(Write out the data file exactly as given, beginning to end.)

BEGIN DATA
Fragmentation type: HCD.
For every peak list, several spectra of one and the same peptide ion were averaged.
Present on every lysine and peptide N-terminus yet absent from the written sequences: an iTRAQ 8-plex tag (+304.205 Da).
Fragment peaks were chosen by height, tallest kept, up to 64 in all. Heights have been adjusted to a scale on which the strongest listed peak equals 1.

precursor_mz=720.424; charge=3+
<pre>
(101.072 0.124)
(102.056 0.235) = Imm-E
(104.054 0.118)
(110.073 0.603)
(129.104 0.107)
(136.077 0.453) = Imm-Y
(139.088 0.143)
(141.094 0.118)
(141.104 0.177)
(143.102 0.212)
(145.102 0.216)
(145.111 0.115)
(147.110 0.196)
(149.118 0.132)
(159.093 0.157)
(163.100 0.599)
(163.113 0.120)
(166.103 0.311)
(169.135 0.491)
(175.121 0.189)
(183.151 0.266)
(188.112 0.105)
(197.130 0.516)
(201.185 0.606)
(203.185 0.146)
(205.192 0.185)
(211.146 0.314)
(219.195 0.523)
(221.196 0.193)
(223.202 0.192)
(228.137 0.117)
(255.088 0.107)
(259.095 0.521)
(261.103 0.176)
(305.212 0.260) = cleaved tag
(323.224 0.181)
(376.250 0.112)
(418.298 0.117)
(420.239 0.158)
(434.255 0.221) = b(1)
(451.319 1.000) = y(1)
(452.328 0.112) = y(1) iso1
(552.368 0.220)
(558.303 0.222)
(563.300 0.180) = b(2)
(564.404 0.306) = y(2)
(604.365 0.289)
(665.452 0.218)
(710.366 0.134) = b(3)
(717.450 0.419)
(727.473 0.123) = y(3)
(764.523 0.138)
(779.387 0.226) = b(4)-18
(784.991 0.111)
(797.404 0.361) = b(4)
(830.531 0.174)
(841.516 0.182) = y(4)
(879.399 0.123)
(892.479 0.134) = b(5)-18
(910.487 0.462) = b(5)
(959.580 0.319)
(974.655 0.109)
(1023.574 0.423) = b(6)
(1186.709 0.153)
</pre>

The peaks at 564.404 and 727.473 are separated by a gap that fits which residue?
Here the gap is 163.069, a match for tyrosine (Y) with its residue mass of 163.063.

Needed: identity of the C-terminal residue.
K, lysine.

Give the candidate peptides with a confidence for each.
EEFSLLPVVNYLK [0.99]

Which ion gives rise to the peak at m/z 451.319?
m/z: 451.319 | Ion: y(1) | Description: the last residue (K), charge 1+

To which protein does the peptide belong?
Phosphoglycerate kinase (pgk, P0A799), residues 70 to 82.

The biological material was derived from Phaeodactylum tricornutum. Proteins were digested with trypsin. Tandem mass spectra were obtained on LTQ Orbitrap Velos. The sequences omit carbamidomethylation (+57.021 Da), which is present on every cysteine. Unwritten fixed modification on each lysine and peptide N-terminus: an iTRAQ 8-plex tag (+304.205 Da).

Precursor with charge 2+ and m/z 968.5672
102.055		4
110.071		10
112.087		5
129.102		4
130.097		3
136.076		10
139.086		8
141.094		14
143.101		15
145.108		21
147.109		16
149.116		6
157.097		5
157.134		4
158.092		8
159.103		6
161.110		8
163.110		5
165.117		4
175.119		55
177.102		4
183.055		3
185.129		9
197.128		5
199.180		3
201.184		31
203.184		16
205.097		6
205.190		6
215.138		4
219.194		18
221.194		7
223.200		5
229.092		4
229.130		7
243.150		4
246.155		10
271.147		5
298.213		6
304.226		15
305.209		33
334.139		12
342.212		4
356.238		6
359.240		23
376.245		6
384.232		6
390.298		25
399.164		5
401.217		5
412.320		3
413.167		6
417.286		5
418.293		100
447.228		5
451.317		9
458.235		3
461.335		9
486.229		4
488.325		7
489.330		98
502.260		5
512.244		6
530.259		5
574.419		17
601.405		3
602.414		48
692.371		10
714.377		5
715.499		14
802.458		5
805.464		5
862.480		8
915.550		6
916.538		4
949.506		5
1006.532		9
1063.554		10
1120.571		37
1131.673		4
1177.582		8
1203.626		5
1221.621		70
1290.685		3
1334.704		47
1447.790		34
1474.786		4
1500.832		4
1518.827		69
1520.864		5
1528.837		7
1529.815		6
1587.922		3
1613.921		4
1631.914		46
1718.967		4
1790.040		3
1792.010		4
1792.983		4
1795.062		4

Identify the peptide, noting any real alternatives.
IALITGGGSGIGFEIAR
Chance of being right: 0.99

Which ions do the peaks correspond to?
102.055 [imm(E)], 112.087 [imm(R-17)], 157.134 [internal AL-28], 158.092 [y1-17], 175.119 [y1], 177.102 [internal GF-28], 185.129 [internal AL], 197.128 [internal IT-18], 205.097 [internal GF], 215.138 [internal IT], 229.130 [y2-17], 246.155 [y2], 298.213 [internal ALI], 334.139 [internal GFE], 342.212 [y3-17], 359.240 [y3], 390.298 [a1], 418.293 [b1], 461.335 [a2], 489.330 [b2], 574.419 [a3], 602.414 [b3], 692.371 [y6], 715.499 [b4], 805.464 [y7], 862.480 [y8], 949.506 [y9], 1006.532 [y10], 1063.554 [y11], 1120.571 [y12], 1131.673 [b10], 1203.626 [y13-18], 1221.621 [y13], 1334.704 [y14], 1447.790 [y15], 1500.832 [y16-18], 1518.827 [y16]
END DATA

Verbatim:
Fragmentation type: HCD.
For every peak list, several spectra of one and the same peptide ion were averaged.
Present on every lysine and peptide N-terminus yet absent from the written sequences: an iTRAQ 8-plex tag (+304.205 Da).
Fragment peaks were chosen by height, tallest kept, up to 64 in all. Heights have been adjusted to a scale on which the strongest listed peak equals 1.

precursor_mz=720.424; charge=3+
<pre>
(101.072 0.124)
(102.056 0.235) = Imm-E
(104.054 0.118)
(110.073 0.603)
(129.104 0.107)
(136.077 0.453) = Imm-Y
(139.088 0.143)
(141.094 0.118)
(141.104 0.177)
(143.102 0.212)
(145.102 0.216)
(145.111 0.115)
(147.110 0.196)
(149.118 0.132)
(159.093 0.157)
(163.100 0.599)
(163.113 0.120)
(166.103 0.311)
(169.135 0.491)
(175.121 0.189)
(183.151 0.266)
(188.112 0.105)
(197.130 0.516)
(201.185 0.606)
(203.185 0.146)
(205.192 0.185)
(211.146 0.314)
(219.195 0.523)
(221.196 0.193)
(223.202 0.192)
(228.137 0.117)
(255.088 0.107)
(259.095 0.521)
(261.103 0.176)
(305.212 0.260) = cleaved tag
(323.224 0.181)
(376.250 0.112)
(418.298 0.117)
(420.239 0.158)
(434.255 0.221) = b(1)
(451.319 1.000) = y(1)
(452.328 0.112) = y(1) iso1
(552.368 0.220)
(558.303 0.222)
(563.300 0.180) = b(2)
(564.404 0.306) = y(2)
(604.365 0.289)
(665.452 0.218)
(710.366 0.134) = b(3)
(717.450 0.419)
(727.473 0.123) = y(3)
(764.523 0.138)
(779.387 0.226) = b(4)-18
(784.991 0.111)
(797.404 0.361) = b(4)
(830.531 0.174)
(841.516 0.182) = y(4)
(879.399 0.123)
(892.479 0.134) = b(5)-18
(910.487 0.462) = b(5)
(959.580 0.319)
(974.655 0.109)
(1023.574 0.423) = b(6)
(1186.709 0.153)
</pre>

The peaks at 564.404 and 727.473 are separated by a gap that fits which residue?
Here the gap is 163.069, a match for tyrosine (Y) with its residue mass of 163.063.

Needed: identity of the C-terminal residue.
K, lysine.

Give the candidate peptides with a confidence for each.
EEFSLLPVVNYLK [0.99]

Which ion gives rise to the peak at m/z 451.319?
m/z: 451.319 | Ion: y(1) | Description: the last residue (K), charge 1+

To which protein does the peptide belong?
Phosphoglycerate kinase (pgk, P0A799), residues 70 to 82.

The biological material was derived from Phaeodactylum tricornutum. Proteins were digested with trypsin. Tandem mass spectra were obtained on LTQ Orbitrap Velos. The sequences omit carbamidomethylation (+57.021 Da), which is present on every cysteine. Unwritten fixed modification on each lysine and peptide N-terminus: an iTRAQ 8-plex tag (+304.205 Da).

Precursor with charge 2+ and m/z 968.5672
102.055		4
110.071		10
112.087		5
129.102		4
130.097		3
136.076		10
139.086		8
141.094		14
143.101		15
145.108		21
147.109		16
149.116		6
157.097		5
157.134		4
158.092		8
159.103		6
161.110		8
163.110		5
165.117		4
175.119		55
177.102		4
183.055		3
185.129		9
197.128		5
199.180		3
201.184		31
203.184		16
205.097		6
205.190		6
215.138		4
219.194		18
221.194		7
223.200		5
229.092		4
229.130		7
243.150		4
246.155		10
271.147		5
298.213		6
304.226		15
305.209		33
334.139		12
342.212		4
356.238		6
359.240		23
376.245		6
384.232		6
390.298		25
399.164		5
401.217		5
412.320		3
413.167		6
417.286		5
418.293		100
447.228		5
451.317		9
458.235		3
461.335		9
486.229		4
488.325		7
489.330		98
502.260		5
512.244		6
530.259		5
574.419		17
601.405		3
602.414		48
692.371		10
714.377		5
715.499		14
802.458		5
805.464		5
862.480		8
915.550		6
916.538		4
949.506		5
1006.532		9
1063.554		10
1120.571		37
1131.673		4
1177.582		8
1203.626		5
1221.621		70
1290.685		3
1334.704		47
1447.790		34
1474.786		4
1500.832		4
1518.827		69
1520.864		5
1528.837		7
1529.815		6
1587.922		3
1613.921		4
1631.914		46
1718.967		4
1790.040		3
1792.010		4
1792.983		4
1795.062		4

Identify the peptide, noting any real alternatives.
IALITGGGSGIGFEIAR
Chance of being right: 0.99

Which ions do the peaks correspond to?
102.055 [imm(E)], 112.087 [imm(R-17)], 157.134 [internal AL-28], 158.092 [y1-17], 175.119 [y1], 177.102 [internal GF-28], 185.129 [internal AL], 197.128 [internal IT-18], 205.097 [internal GF], 215.138 [internal IT], 229.130 [y2-17], 246.155 [y2], 298.213 [internal ALI], 334.139 [internal GFE], 342.212 [y3-17], 359.240 [y3], 390.298 [a1], 418.293 [b1], 461.335 [a2], 489.330 [b2], 574.419 [a3], 602.414 [b3], 692.371 [y6], 715.499 [b4], 805.464 [y7], 862.480 [y8], 949.506 [y9], 1006.532 [y10], 1063.554 [y11], 1120.571 [y12], 1131.673 [b10], 1203.626 [y13-18], 1221.621 [y13], 1334.704 [y14], 1447.790 [y15], 1500.832 [y16-18], 1518.827 [y16]